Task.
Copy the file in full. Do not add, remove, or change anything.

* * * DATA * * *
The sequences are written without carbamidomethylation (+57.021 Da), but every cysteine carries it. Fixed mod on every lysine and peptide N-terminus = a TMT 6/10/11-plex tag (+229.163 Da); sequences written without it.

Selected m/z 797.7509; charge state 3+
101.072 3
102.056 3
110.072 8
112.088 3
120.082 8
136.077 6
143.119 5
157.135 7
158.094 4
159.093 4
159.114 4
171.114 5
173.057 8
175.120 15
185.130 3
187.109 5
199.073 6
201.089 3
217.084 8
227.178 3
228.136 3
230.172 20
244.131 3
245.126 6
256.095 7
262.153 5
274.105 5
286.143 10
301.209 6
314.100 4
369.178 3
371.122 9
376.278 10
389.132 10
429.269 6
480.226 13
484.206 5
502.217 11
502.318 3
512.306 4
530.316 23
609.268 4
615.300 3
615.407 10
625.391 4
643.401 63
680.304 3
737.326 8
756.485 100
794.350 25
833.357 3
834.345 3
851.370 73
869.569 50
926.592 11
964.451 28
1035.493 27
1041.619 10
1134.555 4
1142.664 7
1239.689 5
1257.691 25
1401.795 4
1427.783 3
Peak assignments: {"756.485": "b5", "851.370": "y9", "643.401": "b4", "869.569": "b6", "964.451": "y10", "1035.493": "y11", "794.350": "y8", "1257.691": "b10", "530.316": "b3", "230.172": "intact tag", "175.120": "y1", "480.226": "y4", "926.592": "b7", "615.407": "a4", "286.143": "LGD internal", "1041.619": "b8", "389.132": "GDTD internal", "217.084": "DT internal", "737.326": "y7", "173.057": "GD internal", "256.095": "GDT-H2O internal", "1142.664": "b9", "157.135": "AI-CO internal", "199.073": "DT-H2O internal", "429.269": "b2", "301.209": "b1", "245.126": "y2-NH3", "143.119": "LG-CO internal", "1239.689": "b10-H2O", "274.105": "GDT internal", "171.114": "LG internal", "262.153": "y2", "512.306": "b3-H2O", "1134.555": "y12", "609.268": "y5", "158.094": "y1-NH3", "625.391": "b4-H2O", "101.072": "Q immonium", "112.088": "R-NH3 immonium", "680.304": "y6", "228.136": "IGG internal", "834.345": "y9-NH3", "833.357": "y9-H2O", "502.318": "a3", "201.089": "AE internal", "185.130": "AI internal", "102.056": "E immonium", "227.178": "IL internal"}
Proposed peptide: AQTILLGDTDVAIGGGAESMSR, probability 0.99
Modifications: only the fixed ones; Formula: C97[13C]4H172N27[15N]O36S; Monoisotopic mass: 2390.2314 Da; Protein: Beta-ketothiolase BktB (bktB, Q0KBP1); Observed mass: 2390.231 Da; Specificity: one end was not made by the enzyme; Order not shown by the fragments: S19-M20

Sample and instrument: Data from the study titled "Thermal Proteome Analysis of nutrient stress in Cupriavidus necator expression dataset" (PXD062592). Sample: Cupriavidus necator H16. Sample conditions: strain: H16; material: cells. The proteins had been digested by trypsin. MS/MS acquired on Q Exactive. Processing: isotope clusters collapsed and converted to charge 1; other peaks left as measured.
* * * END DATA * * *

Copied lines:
The sequences are written without carbamidomethylation (+57.021 Da), but every cysteine carries it. Fixed mod on every lysine and peptide N-terminus = a TMT 6/10/11-plex tag (+229.163 Da); sequences written without it.

Selected m/z 797.7509; charge state 3+
101.072 3
102.056 3
110.072 8
112.088 3
120.082 8
136.077 6
143.119 5
157.135 7
158.094 4
159.093 4
159.114 4
171.114 5
173.057 8
175.120 15
185.130 3
187.109 5
199.073 6
201.089 3
217.084 8
227.178 3
228.136 3
230.172 20
244.131 3
245.126 6
256.095 7
262.153 5
274.105 5
286.143 10
301.209 6
314.100 4
369.178 3
371.122 9
376.278 10
389.132 10
429.269 6
480.226 13
484.206 5
502.217 11
502.318 3
512.306 4
530.316 23
609.268 4
615.300 3
615.407 10
625.391 4
643.401 63
680.304 3
737.326 8
756.485 100
794.350 25
833.357 3
834.345 3
851.370 73
869.569 50
926.592 11
964.451 28
1035.493 27
1041.619 10
1134.555 4
1142.664 7
1239.689 5
1257.691 25
1401.795 4
1427.783 3
Peak assignments: {"756.485": "b5", "851.370": "y9", "643.401": "b4", "869.569": "b6", "964.451": "y10", "1035.493": "y11", "794.350": "y8", "1257.691": "b10", "530.316": "b3", "230.172": "intact tag", "175.120": "y1", "480.226": "y4", "926.592": "b7", "615.407": "a4", "286.143": "LGD internal", "1041.619": "b8", "389.132": "GDTD internal", "217.084": "DT internal", "737.326": "y7", "173.057": "GD internal", "256.095": "GDT-H2O internal", "1142.664": "b9", "157.135": "AI-CO internal", "199.073": "DT-H2O internal", "429.269": "b2", "301.209": "b1", "245.126": "y2-NH3", "143.119": "LG-CO internal", "1239.689": "b10-H2O", "274.105": "GDT internal", "171.114": "LG internal", "262.153": "y2", "512.306": "b3-H2O", "1134.555": "y12", "609.268": "y5", "158.094": "y1-NH3", "625.391": "b4-H2O", "101.072": "Q immonium", "112.088": "R-NH3 immonium", "680.304": "y6", "228.136": "IGG internal", "834.345": "y9-NH3", "833.357": "y9-H2O", "502.318": "a3", "201.089": "AE internal", "185.130": "AI internal", "102.056": "E immonium", "227.178": "IL internal"}
Proposed peptide: AQTILLGDTDVAIGGGAESMSR, probability 0.99
Modifications: only the fixed ones; Formula: C97[13C]4H172N27[15N]O36S; Monoisotopic mass: 2390.2314 Da; Protein: Beta-ketothiolase BktB (bktB, Q0KBP1); Observed mass: 2390.231 Da; Specificity: one end was not made by the enzyme; Order not shown by the fragments: S19-M20

Sample and instrument: Data from the study titled "Thermal Proteome Analysis of nutrient stress in Cupriavidus necator expression dataset" (PXD062592). Sample: Cupriavidus necator H16. Sample conditions: strain: H16; material: cells. The proteins had been digested by trypsin. MS/MS acquired on Q Exactive. Processing: isotope clusters collapsed and converted to charge 1; other peaks left as measured.